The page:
So, you can help the user create a that new document, or perhaps offer a dialog to select all options

    No category’s selected…report on all of them?
                      (yes)              (no)

So, the advantage here is that you can take action based on a user mistake, where if you disable the button, then you can’t help the user much at all. You might have some lame bubble help, but that is passive helping the user…not active helping the user.

Further, depending on your development tools, context driven menu bars might be a pain…and thus I would accept some dialog box explain why the option/feature can’t be used (but even better then the dialog is to have the code deal with “why” the button can’t be used!).

If you disable the buttion, then you don't have to write code to explain the problem, or write code to deal with the problem.

I think often a button is disabled to save programmer and development time, not because it is a better UI.

Albert D. Kallal
Edmonton, Alberta Canada

Albert D. Kallal
Friday, August 20, 2004

But it's not the *user's* mistake that they don't know what to do.  It's the programmer's mistake they didn't provide the right affordances (to steal terminology from Joel's writings).  It's 'wrong' to push the programmer's bad design to the user.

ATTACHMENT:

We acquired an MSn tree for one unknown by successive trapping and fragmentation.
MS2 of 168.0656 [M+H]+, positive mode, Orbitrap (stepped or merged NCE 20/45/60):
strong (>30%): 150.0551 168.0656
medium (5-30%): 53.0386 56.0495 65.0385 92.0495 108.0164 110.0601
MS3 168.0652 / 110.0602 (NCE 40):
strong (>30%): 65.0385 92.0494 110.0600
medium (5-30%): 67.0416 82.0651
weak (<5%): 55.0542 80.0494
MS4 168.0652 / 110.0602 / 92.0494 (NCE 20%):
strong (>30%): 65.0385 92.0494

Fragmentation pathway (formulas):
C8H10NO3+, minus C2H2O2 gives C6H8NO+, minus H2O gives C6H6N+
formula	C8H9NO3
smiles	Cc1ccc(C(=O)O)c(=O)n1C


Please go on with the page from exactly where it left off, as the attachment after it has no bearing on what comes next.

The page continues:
After discussing this with some others, we have figured out the real problem: the Generate button is in the wrong place.  The checkedlistbox is on the left in a column, and Generate is bottom right where you'd normally find OK/Cancel.  (Right column contains settings for the list items).

I'm currently refactoring the UI to correct this.  Yes, it'd be easier at this point to put in the message box, but I'm not against a wall on time, and I can't let myself take the easy road out.

Frank "Grimey" Grimes
Friday, August 20, 2004

Users learn things easier if the behaviour is consistent to other things they experience.